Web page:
Chronicling the follies of religion and superstition, the virtues of skepticism, and the wonders of the real (natural) universe as revealed by science. Plus other interesting and educational stuff.
"Tell people there’s an invisible man in the sky who created the universe, and the vast majority believe you. Tell them the paint is wet, and they have to touch it to be sure."
“If people are good only because they fear punishment, and hope for reward, then we are a sorry lot indeed”.
“Skeptical scrutiny is the means, in both science and religion, by which deep thoughts can be winnowed from deep nonsense.”
The supernatural is superfluous. Mathmetician Pierre-Simon Laplace (1749-1827) was giving a copy of his work Mécanique Céleste (Celestial Mechanics) to Napoleon, who had been informed that it made no mention of god, and Napoleon asked Laplace “they tell me you have written this large book on the system of the universe, and have never even mentioned its Creator.” and Laplace responded “I had no need of that hypothesis.”
The reason we don’t need anything on top of the natural empirical model is because it can only be some ill defined conjecture. All supernatural models are models of nothing. Where scientific models attempt to explain the data we have. Supernatural/theological models attempt to explain the absence of data, or sometimes data that is just asserted to be missing; a missing link (pun intended). If naturalism is doing a connect-the-dots (data points), supernaturalism is the little freehand doodle in the margin of the page, free to take any arbitrary form you like.
Origins: Al-Darazi in 11th century, Cairo, Egypt. Roots in the Isma’iliyya sect of Shia Islam.
Adherents: (apprx) 500,000 - 1 million
God(’s) and the Universe: One God. Universal Intelligence (al-Aql al-Kulli) or Divine Essence (akin to Neoplatonism), of which al-Hakim is believed to be an incarnation.
Human situation and life purpose: Live a good life for a favorable reincarnation. Await the re-appearance of al-Hakim (a Fatimid caliph who disappeared in 1021), who will usher in a Golden Age for true believers.
Afterlife: Reincarnation. Heaven is a spiritual existence when one has escaped reincarnation. Hell is distance from God in lifetime after lifetime.
Practices: Modest lifestyles, fasting before Eid al-Adha. Beliefs and practices are hidden for protection from persecution. Special group of initiates called uqqal.
Texts: Al-Naqd al-Khafi (Copy of the Secret); Al-Juz’al-Awwal (Essence of the First)
History and Beliefs
Meet the Druze, members of a unique religion in the Middle East who had split from Shia Islam during the 11th century. Their faith began as a movement in Egypt, which was influenced mostly by Greek philosophy and Gnosticism, while incorporating elements from Abrahamic religions and other philosophies. According to Druze tradition the birth of their religion was a re-appearance of an ancient and purified monotheistic faith. From the beginning of its existence, the Druze community was under severe persecutions which caused their emigration to southern Lebanon. Over the years they spread throughout the region, and today the estimated 1,000,000 members of the community are found primarily in Syria, Lebanon, Israel and Jordan. The Druze are Arabic speakers with their own unique dialect, similar to Syrian dialects of Arabic.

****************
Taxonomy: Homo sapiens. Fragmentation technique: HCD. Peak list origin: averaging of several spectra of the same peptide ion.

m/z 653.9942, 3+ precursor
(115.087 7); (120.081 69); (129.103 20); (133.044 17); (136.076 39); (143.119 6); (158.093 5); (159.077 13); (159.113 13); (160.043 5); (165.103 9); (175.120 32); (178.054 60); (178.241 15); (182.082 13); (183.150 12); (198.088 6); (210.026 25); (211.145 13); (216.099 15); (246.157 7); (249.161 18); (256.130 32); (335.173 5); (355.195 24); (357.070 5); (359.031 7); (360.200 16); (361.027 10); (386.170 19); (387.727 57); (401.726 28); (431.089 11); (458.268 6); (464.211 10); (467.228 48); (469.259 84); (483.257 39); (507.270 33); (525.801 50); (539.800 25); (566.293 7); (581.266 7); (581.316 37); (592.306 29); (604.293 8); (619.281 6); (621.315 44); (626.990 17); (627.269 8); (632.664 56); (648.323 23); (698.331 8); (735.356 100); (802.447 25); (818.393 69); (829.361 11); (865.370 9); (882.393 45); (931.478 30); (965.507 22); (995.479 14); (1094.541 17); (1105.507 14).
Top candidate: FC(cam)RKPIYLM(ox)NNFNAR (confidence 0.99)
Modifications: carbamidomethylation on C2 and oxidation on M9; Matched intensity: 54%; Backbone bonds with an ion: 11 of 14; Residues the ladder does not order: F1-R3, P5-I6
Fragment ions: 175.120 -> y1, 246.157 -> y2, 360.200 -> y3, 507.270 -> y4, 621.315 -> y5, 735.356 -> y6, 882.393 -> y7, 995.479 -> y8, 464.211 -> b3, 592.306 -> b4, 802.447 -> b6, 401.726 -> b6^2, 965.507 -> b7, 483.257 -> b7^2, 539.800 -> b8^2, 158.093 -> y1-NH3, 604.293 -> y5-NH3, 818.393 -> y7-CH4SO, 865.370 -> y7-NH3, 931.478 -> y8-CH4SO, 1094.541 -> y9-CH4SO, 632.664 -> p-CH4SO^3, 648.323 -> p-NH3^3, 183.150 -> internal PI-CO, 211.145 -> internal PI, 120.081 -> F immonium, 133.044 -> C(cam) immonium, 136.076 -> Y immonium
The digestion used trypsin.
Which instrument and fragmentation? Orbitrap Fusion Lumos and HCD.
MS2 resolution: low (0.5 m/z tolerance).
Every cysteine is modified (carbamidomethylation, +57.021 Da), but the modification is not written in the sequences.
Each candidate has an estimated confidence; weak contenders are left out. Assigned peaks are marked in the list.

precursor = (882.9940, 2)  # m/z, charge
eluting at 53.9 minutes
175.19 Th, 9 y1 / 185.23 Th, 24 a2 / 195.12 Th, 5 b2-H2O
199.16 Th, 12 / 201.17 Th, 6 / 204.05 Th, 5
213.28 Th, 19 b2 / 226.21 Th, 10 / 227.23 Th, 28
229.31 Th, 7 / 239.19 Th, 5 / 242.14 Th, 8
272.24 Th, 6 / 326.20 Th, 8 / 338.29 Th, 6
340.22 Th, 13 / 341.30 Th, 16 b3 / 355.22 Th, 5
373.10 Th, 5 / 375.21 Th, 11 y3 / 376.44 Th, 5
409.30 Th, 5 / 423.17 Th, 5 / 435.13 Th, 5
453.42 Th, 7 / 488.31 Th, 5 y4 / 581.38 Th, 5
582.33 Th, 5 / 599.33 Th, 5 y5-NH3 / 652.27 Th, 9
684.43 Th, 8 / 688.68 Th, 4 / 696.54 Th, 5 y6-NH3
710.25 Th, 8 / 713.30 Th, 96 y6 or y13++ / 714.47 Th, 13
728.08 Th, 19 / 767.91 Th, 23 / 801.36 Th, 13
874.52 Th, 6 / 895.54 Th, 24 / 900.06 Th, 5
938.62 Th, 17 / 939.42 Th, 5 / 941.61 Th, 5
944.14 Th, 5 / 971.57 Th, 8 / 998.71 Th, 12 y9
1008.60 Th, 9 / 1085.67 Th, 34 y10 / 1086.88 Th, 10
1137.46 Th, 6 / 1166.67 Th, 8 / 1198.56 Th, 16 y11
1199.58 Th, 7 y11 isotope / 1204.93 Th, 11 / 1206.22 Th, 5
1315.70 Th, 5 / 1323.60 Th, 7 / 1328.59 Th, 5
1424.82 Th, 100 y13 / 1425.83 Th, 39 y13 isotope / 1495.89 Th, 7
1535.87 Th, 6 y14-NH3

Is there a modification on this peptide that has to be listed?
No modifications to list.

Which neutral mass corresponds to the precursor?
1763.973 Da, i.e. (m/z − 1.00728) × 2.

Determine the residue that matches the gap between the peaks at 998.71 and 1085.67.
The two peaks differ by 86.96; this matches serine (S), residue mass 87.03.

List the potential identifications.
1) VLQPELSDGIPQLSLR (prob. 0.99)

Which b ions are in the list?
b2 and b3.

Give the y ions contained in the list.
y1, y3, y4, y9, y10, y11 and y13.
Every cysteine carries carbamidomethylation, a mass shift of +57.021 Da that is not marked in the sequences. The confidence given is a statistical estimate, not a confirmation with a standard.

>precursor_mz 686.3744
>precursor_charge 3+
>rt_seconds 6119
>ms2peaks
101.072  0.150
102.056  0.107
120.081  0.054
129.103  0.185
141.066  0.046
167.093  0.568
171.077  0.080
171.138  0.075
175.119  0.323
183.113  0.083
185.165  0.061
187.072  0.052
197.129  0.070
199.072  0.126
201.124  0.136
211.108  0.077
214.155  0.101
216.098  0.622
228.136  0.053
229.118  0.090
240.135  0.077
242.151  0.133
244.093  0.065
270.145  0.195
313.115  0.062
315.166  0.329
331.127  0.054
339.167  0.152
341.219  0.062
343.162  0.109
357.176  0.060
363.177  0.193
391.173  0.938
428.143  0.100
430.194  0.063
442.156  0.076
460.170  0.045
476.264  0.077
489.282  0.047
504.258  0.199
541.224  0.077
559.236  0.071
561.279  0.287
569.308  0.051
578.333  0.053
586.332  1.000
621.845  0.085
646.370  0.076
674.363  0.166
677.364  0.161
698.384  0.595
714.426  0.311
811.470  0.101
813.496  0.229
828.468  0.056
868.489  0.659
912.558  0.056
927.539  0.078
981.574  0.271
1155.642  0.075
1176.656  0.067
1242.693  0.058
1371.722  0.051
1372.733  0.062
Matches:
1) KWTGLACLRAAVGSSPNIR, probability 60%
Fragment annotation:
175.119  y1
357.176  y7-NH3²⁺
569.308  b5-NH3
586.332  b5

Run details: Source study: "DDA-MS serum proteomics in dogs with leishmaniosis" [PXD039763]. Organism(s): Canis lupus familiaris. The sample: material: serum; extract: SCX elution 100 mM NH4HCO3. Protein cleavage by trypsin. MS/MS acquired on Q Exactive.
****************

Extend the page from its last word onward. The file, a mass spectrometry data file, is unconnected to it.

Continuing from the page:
The principals of the Druze religion are considered a secret and known only to the minority of the Wiseman. The prayer-houses of the Druze are called khalwa and their sacred scriptures are the Epistles of Wisdom (Kitab Al Hikma), which include 111 texts replicated by hand only.
Shrouded in secrecy the known basics of the Druze religion are:
• Monotheism and the prohibition of paganism
• Belief in reincarnation
• Acceptance of the Ten Commandments with “Thou shalt not kill” and “Thou shalt not commits adultery” as leading precepts.
• Recognition of all Prophets from Judaism, Christianity and Islam with five prophets of the Druze, led by Jethro
The Druze belief that this world is only a prelude to the afterlife is the reason why Druze have no aspirations for national independence. They believe in being loyal to the country in which they live. In 1957 Israel had officially recognized the Druze at their request, as a religious community. This recognition was unprecedented due to the fact that no country has officially recognized Druze faith as a religion of its own. Since that year the Druze are enlisted to serve in the IDF, with a high proportion of serving officers and excelling warriors.
Text and image Source
Finally raining after epic dry spell! Clear evidence that my rain dances have worked to appease the rain god Tó Neinilii.